The PIP Law imposes a fine of up to RMB1 million (approximately USD150,000) on the PI Processor and up to RMB100,000 (approximately USD15,000) on the responsible personnel in case of a violation of the law in addition to other penalties, such as warning and confiscation of illegal income. If the violation is considered serious, the fine may be up to RMB50 million (about USD7.5 million) or 5 percent of the PI Processor’s annual revenue for the prior year and up to RMB1 million (approximately USD150,000) on the responsible personnel.
The PIP Law is China’s first national statute on protection of personal information which, together with other laws (e.g., Cybersecurity Law, Data Security Law and Civil Code) and regulations, serves as the legal basis for corporate compliance and government enforcement. In recent years, companies in the financial industry, telecommunications and internet sectors and apps collecting personal information have been the target of enforcement actions. With the promulgation of the PIP Law, business operators in all sectors need to pay extra attention to their personal information practices.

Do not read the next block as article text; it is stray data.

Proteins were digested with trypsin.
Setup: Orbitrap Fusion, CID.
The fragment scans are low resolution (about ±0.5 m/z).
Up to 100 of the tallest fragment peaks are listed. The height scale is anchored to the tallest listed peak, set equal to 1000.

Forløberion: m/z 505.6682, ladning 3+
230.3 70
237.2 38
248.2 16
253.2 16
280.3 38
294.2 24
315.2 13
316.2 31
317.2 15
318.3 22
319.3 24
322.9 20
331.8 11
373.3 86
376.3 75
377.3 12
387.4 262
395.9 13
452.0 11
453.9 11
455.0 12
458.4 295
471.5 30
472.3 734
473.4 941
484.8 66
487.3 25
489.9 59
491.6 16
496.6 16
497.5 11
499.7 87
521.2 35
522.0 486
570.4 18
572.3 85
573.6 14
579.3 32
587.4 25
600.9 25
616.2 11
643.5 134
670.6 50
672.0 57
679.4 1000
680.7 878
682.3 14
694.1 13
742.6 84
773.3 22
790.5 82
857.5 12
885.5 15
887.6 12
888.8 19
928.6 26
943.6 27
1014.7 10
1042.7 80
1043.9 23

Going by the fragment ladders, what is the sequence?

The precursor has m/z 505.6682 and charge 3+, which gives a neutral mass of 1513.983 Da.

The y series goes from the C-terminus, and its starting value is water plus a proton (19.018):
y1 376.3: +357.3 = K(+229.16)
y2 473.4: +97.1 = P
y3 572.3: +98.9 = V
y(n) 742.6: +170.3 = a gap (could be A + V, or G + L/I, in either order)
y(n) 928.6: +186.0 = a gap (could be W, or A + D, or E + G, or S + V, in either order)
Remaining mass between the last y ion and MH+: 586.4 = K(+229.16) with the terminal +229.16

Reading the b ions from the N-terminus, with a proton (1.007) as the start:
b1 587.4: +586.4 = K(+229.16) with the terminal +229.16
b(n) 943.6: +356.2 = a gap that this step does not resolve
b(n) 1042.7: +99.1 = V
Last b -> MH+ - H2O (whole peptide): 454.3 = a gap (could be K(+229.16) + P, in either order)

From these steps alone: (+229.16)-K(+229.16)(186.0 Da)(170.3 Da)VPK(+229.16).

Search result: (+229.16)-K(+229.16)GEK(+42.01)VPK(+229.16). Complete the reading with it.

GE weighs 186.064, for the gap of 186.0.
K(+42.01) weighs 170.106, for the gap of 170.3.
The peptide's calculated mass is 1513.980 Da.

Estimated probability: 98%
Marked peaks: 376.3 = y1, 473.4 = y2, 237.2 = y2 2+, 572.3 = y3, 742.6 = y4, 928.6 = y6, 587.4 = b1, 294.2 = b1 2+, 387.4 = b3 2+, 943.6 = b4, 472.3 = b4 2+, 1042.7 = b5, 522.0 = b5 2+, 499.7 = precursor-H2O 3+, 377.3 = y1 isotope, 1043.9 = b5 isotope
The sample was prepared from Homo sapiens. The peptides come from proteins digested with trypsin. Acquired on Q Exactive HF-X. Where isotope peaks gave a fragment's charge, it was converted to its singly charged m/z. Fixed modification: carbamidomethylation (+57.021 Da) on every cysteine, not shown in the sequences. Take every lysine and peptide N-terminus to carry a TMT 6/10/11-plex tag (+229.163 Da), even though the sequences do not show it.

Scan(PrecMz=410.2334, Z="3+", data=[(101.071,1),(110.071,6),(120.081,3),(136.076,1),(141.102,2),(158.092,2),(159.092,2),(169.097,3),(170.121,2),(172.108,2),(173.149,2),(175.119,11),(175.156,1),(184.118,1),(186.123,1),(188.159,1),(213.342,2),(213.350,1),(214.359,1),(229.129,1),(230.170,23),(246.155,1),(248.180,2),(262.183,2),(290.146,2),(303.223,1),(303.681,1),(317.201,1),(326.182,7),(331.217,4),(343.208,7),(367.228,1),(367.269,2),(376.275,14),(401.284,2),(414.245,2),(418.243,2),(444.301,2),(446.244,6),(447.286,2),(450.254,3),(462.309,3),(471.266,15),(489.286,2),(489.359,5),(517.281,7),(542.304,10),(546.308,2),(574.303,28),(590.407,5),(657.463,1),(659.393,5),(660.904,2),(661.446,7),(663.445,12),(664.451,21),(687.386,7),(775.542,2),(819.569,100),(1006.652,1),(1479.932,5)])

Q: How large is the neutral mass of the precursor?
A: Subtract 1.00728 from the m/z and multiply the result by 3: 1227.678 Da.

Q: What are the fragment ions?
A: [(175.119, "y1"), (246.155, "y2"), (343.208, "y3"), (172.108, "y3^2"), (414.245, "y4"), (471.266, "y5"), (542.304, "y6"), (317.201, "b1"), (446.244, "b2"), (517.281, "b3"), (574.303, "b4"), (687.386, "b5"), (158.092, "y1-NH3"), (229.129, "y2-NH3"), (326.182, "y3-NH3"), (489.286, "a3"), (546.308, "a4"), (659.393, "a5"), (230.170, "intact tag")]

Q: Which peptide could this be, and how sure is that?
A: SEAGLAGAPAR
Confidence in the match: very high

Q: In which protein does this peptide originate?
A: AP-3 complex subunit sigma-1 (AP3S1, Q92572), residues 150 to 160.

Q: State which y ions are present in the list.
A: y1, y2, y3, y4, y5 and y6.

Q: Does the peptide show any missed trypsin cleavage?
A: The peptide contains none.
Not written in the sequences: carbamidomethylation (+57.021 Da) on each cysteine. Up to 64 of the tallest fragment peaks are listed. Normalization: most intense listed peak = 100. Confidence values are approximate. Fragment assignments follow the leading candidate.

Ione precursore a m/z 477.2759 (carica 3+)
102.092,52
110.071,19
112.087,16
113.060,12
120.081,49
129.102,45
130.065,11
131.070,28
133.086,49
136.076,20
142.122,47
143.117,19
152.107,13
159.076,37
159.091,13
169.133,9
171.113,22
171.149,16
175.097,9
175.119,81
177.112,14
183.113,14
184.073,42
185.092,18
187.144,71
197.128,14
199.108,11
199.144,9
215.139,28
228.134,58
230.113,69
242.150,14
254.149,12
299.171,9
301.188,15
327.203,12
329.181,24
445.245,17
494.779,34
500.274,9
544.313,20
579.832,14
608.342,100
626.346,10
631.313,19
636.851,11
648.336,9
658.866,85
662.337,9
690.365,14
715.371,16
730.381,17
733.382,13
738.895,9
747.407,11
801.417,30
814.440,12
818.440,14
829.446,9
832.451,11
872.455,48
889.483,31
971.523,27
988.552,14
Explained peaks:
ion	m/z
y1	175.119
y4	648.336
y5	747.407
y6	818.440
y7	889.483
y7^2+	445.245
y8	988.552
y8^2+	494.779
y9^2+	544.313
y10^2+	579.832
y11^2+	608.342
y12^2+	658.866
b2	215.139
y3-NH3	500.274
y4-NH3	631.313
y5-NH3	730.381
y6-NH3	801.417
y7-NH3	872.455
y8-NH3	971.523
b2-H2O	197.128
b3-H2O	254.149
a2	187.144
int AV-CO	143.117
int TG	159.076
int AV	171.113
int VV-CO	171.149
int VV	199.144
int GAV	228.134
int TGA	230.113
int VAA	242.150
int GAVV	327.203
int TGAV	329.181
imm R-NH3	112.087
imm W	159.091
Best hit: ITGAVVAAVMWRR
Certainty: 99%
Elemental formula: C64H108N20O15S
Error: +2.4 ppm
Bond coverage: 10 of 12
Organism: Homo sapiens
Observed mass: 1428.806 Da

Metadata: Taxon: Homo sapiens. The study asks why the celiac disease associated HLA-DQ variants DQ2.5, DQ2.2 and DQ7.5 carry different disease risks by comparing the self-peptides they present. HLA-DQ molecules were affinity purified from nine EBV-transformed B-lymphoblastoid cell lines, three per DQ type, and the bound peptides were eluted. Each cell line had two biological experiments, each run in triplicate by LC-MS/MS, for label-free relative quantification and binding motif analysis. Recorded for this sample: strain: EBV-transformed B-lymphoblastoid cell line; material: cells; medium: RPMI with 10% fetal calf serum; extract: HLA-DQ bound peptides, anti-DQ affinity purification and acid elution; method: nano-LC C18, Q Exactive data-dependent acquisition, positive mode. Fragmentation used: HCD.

For multinational corporations that have subsidiaries in the PRC that process personal information and/or transfer personal information to the overseas’ headquarters and affiliates, and for overseas organizations and individuals that collect information directly from individuals in the PRC for purposes specified in the PIP Law, it is suggested that these companies follow the development of any CAC rules on CII and cross-border data transfer. The Regulation on the Security Protection of Critical Information Infrastructure requires that sectoral regulators of different industries must formulate rules to identify CIIs within their respective industrial jurisdictions and notify operators of the identified CIIs. If any business operator is identified by its sectoral regulator to be a CII operator or if the volume of personal information it is to be transferred out of China reaches a volume threshold to be specified by the CAC, it must pass China’s security assessment before any personal information can be transferred out of the PRC. If it is not an operator of CII, it should be aware that cross-border transfer of information is allowed if it meets any of the three criteria described in the criteria set forth in Article 38 of the PIP Law that we discussed in the section above regarding Data Localization and Cross-Border Information Transfer.